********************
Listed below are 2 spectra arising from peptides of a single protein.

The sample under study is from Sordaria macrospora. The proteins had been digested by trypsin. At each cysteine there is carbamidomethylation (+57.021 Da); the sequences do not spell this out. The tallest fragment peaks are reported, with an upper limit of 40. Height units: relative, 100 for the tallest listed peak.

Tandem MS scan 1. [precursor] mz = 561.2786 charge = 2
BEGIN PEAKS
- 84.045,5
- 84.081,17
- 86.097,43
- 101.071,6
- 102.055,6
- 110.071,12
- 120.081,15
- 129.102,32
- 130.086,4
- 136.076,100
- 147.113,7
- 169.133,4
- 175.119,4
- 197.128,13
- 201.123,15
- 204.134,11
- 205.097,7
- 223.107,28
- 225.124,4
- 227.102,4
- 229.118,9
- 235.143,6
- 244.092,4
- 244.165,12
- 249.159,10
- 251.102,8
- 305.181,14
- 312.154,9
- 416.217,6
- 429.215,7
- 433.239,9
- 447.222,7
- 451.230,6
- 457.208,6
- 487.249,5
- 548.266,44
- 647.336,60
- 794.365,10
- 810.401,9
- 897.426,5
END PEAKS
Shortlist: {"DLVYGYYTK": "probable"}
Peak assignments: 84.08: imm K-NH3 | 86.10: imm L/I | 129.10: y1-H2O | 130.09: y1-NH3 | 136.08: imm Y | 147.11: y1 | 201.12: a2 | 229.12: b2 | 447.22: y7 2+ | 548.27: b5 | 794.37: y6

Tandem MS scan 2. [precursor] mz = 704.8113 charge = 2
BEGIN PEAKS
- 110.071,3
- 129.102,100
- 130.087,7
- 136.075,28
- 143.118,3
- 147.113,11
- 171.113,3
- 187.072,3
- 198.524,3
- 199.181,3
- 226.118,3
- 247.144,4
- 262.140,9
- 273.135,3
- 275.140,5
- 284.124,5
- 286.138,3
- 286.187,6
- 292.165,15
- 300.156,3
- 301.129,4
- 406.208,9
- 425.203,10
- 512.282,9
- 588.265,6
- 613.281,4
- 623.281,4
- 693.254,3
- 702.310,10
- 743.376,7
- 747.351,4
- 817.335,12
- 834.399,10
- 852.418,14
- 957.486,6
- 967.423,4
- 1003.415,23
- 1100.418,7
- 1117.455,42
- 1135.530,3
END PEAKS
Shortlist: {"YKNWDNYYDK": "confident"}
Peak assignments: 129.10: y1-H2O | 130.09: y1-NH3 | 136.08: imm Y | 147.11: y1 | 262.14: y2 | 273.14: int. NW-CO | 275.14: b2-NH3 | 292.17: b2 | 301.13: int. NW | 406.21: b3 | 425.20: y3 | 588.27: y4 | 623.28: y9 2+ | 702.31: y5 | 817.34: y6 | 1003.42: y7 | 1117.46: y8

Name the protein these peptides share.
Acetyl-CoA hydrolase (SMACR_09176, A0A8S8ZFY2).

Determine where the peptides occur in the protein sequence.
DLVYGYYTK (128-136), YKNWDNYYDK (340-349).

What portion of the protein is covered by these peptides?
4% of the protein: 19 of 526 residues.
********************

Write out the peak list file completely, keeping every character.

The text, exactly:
Listed below are 2 spectra arising from peptides of a single protein.

The sample under study is from Sordaria macrospora. The proteins had been digested by trypsin. At each cysteine there is carbamidomethylation (+57.021 Da); the sequences do not spell this out. The tallest fragment peaks are reported, with an upper limit of 40. Height units: relative, 100 for the tallest listed peak.

Tandem MS scan 1. [precursor] mz = 561.2786 charge = 2
BEGIN PEAKS
- 84.045,5
- 84.081,17
- 86.097,43
- 101.071,6
- 102.055,6
- 110.071,12
- 120.081,15
- 129.102,32
- 130.086,4
- 136.076,100
- 147.113,7
- 169.133,4
- 175.119,4
- 197.128,13
- 201.123,15
- 204.134,11
- 205.097,7
- 223.107,28
- 225.124,4
- 227.102,4
- 229.118,9
- 235.143,6
- 244.092,4
- 244.165,12
- 249.159,10
- 251.102,8
- 305.181,14
- 312.154,9
- 416.217,6
- 429.215,7
- 433.239,9
- 447.222,7
- 451.230,6
- 457.208,6
- 487.249,5
- 548.266,44
- 647.336,60
- 794.365,10
- 810.401,9
- 897.426,5
END PEAKS
Shortlist: {"DLVYGYYTK": "probable"}
Peak assignments: 84.08: imm K-NH3 | 86.10: imm L/I | 129.10: y1-H2O | 130.09: y1-NH3 | 136.08: imm Y | 147.11: y1 | 201.12: a2 | 229.12: b2 | 447.22: y7 2+ | 548.27: b5 | 794.37: y6

Tandem MS scan 2. [precursor] mz = 704.8113 charge = 2
BEGIN PEAKS
- 110.071,3
- 129.102,100
- 130.087,7
- 136.075,28
- 143.118,3
- 147.113,11
- 171.113,3
- 187.072,3
- 198.524,3
- 199.181,3
- 226.118,3
- 247.144,4
- 262.140,9
- 273.135,3
- 275.140,5
- 284.124,5
- 286.138,3
- 286.187,6
- 292.165,15
- 300.156,3
- 301.129,4
- 406.208,9
- 425.203,10
- 512.282,9
- 588.265,6
- 613.281,4
- 623.281,4
- 693.254,3
- 702.310,10
- 743.376,7
- 747.351,4
- 817.335,12
- 834.399,10
- 852.418,14
- 957.486,6
- 967.423,4
- 1003.415,23
- 1100.418,7
- 1117.455,42
- 1135.530,3
END PEAKS
Shortlist: {"YKNWDNYYDK": "confident"}
Peak assignments: 129.10: y1-H2O | 130.09: y1-NH3 | 136.08: imm Y | 147.11: y1 | 262.14: y2 | 273.14: int. NW-CO | 275.14: b2-NH3 | 292.17: b2 | 301.13: int. NW | 406.21: b3 | 425.20: y3 | 588.27: y4 | 623.28: y9 2+ | 702.31: y5 | 817.34: y6 | 1003.42: y7 | 1117.46: y8

Name the protein these peptides share.
Acetyl-CoA hydrolase (SMACR_09176, A0A8S8ZFY2).

Determine where the peptides occur in the protein sequence.
DLVYGYYTK (128-136), YKNWDNYYDK (340-349).

What portion of the protein is covered by these peptides?
4% of the protein: 19 of 526 residues.